• Electronics - On those extended trips entertainment is often needed. Whether it's that one guy playing on his phone in the back of the car that lights up the entire vehicle at night or a jerry-rigged Playstation 2 and TV in a rented mini van, electronics are necessary on road trips. Two things to consider, though: be considerate and be prepared. If people are trying to sleep in the car, it might be time to either dim the screen on your device or put it down all together. Twitter followers can wait. Also, electronics won't run forever. Keep track of the battery left on your device, and make sure you have the cords - and have them readily available - necessary to recharge said device. No one like to have their phone die mid text, and no driver like to look into the rear view mirror only to see a butt crack staring back at them.
  • The Essentials - Everybody has that teammate with so many bags that there is barely enough room for anything else - and that's just for an overnight trip.  First off, don't be that guy. Just don't Take what's need and conserve space. Also, don't be so caught up in bringing your going out clothes that you forget what's really important - your kit.
    Pro Tip: Get your Halloween costumes early.
WHERE are you traveling?Life is about the journey, not the destination. A road trip is mostly about the destination. The destination dictates everything else - the vehicle, the traveling companions, what gets packed, etc. Also remember, especially if the destination is in the Midwest, rugby weather is unpredictable. If the weather forecast calls for 72-and-sunny, pack for a blizzard. It happens.

Pro Tip: Always keep gear for extreme cold and extreme heat on hand. It will probably come in handy more frequently than expected.

WHEN are you traveling?
Rugby time. The struggle is real. For those scheduling departure times, take into account how RT affects your squad. If they are always 30 minutes behind, move the arrival time up. For the players convening, get it together, get an alarm clock and get where you need to be. Nobody likes to wait for that one player whose "alarm clock didn't go off" or "isn't a morning person."

Pro Tip: Become a morning person or find a traveling buddy that can help you be a responsible adult human being.

WHY are you traveling?
The reason for travel is extremely important to consider prior to scheduling a trip. The travel has to be worth the destination, for one reason or another. If the trip is more for a team vacation and social time than competition, then take that into account and make that clear to everyone. If the goal for the trip is to prepare for an upcoming season or to achieve success on the field, that also needs to be considered and and made clear to fellow travelers. The reason for this is not everyone wants to travel across the majority of the country to play a match or two and have a few over-priced drinks. On the other hand, there are those in the rugby community that like to use their time off from serious competition to enjoy themselves and let their bodies heal - perhaps while destroying their respective livers. Knowing exactly why a team is traveling can benefit the group financially as well. A good but expensive tournament might not be worth the cost if there is a closer competition that offers similar benefits at a better price.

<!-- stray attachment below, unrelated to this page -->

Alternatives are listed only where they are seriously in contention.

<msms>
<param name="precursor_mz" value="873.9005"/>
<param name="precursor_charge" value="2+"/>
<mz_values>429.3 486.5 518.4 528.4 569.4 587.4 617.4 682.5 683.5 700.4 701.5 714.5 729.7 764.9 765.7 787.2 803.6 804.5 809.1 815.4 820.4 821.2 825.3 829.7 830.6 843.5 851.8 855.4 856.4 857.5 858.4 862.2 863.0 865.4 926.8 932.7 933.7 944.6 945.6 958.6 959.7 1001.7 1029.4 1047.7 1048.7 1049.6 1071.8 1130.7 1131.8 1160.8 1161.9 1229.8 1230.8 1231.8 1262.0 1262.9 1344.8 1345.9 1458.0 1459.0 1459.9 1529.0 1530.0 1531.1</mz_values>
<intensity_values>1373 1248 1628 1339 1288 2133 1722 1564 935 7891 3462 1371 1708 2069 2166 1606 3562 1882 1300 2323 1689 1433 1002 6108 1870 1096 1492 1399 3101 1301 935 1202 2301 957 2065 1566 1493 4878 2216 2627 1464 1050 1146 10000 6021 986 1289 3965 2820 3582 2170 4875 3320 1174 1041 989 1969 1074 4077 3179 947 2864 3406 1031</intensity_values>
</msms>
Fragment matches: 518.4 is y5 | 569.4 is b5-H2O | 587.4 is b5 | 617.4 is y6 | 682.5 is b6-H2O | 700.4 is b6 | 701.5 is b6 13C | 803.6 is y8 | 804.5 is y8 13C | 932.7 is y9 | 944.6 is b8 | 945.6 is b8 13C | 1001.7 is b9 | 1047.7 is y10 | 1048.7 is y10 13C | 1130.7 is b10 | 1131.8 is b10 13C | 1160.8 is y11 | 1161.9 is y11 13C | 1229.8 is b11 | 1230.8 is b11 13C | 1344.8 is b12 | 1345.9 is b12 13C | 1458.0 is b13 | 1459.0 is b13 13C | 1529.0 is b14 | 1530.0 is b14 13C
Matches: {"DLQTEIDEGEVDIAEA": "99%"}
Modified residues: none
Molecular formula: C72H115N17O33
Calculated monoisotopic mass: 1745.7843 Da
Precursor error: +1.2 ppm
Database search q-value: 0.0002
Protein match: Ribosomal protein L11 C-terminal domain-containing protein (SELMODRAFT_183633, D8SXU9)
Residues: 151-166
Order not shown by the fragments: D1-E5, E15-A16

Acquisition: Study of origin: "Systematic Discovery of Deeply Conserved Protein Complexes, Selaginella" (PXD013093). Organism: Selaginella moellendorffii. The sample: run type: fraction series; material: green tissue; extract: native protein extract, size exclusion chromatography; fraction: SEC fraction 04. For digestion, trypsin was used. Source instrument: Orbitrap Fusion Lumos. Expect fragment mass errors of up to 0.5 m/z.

Pro Tip: Shop around a little. There's no shortage of competitions out there. One only has to look and find the one that best suits the needs of his or her team.

Essentially, travel is necessary so it is important to do it right. Not everybody is going to be happy, but considering the team's needs will ensure that the maximum benefit is gained by all. Whether traveling for fun or for glory, make sure your team stands out and makes a statement; and if all else fails have a theme, because others may think you all look silly but nothing bonds people like doing something dumb and enjoying some smiles together.

The Rugby Diaries - Rugby All-Star Events
Most popular sports in America have some kind of showcase event. Ice hockey has its skills and drills events alongside its all-star game. Basketball has the same, along with the occasional fashion show. Football has the Pro Bowl. The list goes on. If rugby is to be the next big thing like most predict and hope it will be, why hasn't there been a push to establish a showcase like this for the sport? Naturally, the differing schedules around the nation make getting the best from a national pool difficult, but having regional representative events - or even statewide events - could easily be done.

To put on an event like this wouldn't be difficult and the results would be very beneficial.

Naturally, for an event like this a venue would be required big enough to house all the competitions of the day as well as the crowd that would gather, while providing areas for shelter, swag, food, drinks and other amenities. An event like this would also require some sort of prize for the potential participants - trophies are always nice, but money works better.

The all-star attractions for other sports have different events that run throughout the day that highlight elements of the sport in an entertaining way. There's the three-point contest, the trick shot and other skills competitions like that. Having events like this for a rugby-centered all-star event wouldn't be difficult to do either.